New Netherland Settler to merge: Jans-579 (Jenneken Jans [van Sandt]) [closed]

+8 votes

Jenneken Jans of Arnhem, NL has a duplicate that needs to be merged.

She married both men, one attached to each profile, as can be seen from her church records on her profile.

Her current LNAB is what is recorded in her New Netherland church records, but it appears that her name was recorded as Janssen at her marriage in the Netherlands.

Are there any issues or concerns? If not I'll change the LNAB to Janssen and merge the duplicate in 30 days.

Update: It has been determined that the letter in question is a ſ or "long s" ("lange s") and that the LNAB should be Jansen.

WikiTree profile: Jannetje Jansen
closed with the note: Task complete!
asked in Genealogy Help by Carrie Quackenbush G2G6 Mach 7 (72.3k points)
closed by Carrie Quackenbush

1 Answer

+3 votes

The last name is Jansen not Janssen, the (long)  in Dutch records stands for just one s not two, and it seems that in English records this same letter sometimes stands for or is interpreted as a double 's', so guess that's perhaps causing confusion ?  The link is from wat staat daer (what does it say/mean), a Dutch Paleography course, you can try different links from the drop down menu to see and learn letters, words and texts from different periods, here is another one that also has some interesting info about abbreviations that sometimes were used in records as well.

answered by Bea Wijma G2G6 Pilot (243k points)
edited by Bea Wijma
Fun quiz from wat staat daer. I was pleased to find that I got them all correct on the first try! (It would have been more difficult if I didn't have the possible choices lined up in front of me.)
Yes it's a great way to learn the ancient handwriting eeh and you all are so experienced and so great at reading the Dutch records now, I would be surprised if you would not have them correct :P

It's a great help for the sometimes so really hard to decipher records or notarial deeds and I use(d) it a lot. The words are even more fun :D

O. I see. I went through the rest of the Arnhem church book and the transcribers are using ß (NL) for 'double s'.

OpenArchives has even gone so far as to assume that Janß in that book is short for Janssen.

See Lubbert Janß, second entry on the right page

and in OpenArchives

Thank you for the kind lesson.

My pleasure Carrie and yes transcribing the β (in the Netherlands we call it the Ringel s) as 'ss' (or 'sz' ) is correct. This was or is done when the ability to produce an β is not available, for example, on older typewriters or in domain names on the internet, one writes ss. In the past they also used the sz (es-tset). But if it's possible the most correct way to use, write or type it, of course would be Janβ.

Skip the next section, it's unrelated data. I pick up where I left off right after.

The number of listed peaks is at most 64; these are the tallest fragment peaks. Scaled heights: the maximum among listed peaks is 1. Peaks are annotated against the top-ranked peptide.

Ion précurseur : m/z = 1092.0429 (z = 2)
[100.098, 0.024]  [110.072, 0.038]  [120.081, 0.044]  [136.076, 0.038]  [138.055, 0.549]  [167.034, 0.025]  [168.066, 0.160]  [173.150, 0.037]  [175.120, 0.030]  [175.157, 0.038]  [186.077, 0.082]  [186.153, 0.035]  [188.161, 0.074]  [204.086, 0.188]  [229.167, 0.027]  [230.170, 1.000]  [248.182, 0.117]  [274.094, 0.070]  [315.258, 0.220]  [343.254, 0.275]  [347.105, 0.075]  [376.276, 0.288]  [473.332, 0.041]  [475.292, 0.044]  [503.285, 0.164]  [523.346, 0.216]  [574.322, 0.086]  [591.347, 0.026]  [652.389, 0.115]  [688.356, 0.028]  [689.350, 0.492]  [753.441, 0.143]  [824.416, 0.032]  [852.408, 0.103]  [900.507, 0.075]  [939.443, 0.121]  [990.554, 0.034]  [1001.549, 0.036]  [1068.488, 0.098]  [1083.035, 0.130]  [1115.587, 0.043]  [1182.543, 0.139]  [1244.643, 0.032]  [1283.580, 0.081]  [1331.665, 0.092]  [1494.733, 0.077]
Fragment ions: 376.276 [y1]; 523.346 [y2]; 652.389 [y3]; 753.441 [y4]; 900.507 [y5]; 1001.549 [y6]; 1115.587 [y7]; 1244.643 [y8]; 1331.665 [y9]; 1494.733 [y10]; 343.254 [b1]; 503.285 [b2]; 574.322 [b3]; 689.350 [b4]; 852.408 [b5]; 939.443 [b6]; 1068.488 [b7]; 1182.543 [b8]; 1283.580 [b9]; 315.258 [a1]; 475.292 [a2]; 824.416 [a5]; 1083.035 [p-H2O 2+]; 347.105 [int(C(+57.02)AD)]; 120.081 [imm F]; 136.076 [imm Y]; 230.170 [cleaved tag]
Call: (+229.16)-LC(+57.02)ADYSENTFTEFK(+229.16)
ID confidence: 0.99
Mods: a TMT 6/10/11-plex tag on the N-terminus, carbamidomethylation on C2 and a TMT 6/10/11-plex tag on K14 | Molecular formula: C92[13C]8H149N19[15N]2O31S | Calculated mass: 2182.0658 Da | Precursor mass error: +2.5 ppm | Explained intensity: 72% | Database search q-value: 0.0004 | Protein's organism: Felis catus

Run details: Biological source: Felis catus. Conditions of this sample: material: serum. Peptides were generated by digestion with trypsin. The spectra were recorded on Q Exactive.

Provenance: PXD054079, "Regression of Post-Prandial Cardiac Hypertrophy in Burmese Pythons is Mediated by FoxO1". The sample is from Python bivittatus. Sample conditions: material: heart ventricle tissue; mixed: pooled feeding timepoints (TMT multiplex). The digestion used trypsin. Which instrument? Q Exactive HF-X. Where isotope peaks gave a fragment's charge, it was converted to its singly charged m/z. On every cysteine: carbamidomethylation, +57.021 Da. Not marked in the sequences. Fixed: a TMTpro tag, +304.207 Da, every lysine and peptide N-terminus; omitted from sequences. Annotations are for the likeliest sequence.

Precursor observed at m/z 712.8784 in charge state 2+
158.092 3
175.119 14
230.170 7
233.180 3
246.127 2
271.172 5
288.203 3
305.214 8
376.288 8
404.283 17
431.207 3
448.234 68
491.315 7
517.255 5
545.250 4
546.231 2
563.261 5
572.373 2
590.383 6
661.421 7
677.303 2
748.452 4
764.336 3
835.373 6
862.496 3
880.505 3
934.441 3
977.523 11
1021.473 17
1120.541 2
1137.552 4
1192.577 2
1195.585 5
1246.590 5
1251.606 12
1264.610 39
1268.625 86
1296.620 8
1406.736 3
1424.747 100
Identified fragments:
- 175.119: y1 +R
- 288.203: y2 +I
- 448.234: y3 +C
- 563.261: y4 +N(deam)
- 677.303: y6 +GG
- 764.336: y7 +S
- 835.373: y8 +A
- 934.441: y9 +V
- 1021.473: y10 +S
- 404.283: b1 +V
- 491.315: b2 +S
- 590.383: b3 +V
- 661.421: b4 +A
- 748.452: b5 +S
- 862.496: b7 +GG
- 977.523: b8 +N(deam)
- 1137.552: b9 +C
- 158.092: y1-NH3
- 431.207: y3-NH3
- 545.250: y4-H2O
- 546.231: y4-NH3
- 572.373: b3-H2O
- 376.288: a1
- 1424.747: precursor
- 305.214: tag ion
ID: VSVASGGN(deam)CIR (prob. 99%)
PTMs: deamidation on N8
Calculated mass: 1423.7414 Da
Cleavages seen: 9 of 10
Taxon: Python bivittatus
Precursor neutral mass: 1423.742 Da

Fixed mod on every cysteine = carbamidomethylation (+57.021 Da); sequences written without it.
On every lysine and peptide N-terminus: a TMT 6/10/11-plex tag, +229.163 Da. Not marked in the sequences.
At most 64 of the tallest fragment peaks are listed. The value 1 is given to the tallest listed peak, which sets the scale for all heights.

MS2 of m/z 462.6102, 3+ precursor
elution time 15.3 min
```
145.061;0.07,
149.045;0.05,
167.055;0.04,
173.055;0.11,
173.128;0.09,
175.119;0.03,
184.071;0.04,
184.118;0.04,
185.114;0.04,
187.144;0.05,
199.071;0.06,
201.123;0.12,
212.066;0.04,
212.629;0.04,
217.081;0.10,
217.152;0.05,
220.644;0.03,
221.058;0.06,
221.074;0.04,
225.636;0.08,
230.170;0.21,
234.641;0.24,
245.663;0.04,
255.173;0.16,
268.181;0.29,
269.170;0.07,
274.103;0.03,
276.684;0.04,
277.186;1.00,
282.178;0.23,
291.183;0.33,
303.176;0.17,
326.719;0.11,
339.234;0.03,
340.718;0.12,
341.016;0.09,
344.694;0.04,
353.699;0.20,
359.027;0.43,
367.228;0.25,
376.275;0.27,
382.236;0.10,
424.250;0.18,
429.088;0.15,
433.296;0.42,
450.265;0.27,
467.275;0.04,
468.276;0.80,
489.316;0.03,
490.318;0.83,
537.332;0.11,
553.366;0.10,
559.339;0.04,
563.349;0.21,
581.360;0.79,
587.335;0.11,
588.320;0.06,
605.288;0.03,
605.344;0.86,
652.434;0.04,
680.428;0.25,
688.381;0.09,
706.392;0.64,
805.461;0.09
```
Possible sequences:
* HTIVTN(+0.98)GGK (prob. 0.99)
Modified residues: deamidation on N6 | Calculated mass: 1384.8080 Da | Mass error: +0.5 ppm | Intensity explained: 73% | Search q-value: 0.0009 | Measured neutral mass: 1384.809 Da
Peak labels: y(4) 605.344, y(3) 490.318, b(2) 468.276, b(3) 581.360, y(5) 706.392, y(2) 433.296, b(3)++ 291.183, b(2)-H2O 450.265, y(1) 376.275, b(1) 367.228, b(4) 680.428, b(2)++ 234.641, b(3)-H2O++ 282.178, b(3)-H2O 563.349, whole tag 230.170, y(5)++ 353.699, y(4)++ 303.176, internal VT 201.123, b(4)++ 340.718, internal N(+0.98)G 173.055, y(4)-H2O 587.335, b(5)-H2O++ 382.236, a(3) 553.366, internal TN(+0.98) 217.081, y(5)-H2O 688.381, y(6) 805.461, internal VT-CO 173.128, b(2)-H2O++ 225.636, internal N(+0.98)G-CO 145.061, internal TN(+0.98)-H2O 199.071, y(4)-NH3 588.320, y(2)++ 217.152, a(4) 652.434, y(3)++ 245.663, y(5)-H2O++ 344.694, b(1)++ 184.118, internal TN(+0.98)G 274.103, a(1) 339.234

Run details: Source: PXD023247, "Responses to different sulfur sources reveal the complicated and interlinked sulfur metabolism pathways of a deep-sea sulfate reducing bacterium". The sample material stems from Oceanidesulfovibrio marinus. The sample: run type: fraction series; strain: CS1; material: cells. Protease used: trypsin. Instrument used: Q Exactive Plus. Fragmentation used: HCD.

But on the internet/online archives and for us also I think, transcribing it as ss (or sz) probably is still done and works better, because it would make them much easier to find in a search and could prevent new duplicates ?

Transcribing Janβ as Janssen is a bit tricky, it might be correct, if you transcribe or would like to write them all with the full meaning of the abbreviated endings of the patronymics perhaps, but it would be a bit the same as saying we now are going to change for example how we are writing or using all patronymics with the abbreviated endings, like Jansz, Jans, Jansdr and we now are going to write those with the full meanings, it sounds or looks easy perhaps, but it would create a whole lot of new and even more problems, because it would depend on the time and the place if the full meaning of the abbreviation or the ending of the patronymic was Janssoen, Janssoon or maybe Janssen, or perhaps even Janssone and so on. 

If we go even  further back in time, they would for example write patronymics or names like this: Jan Heer Janssoen or Jan Heer Jansone (translates as Jan lord Janssoen /soon/sone and they all mean= Jan son of lord Jan) (in the middle ages they often wrote the full words for son or daughter the spelling could variate of course, so it could be soen, sone, soon, doghter, dochter)

So I would not transcribe or change the patronymics to the longer versions if the original records only show the ones with the abbreviated endings. You can transcribe the example to Janss or perhaps even Jansz, to make sure they are easy to find and to prevent duplicates, but the abbreviated ending in Janss could mean Janssoen, Janssoon, Janssone or Janssen so there would be several options and either one might be correct for that time and place, it would not make things easier. ;)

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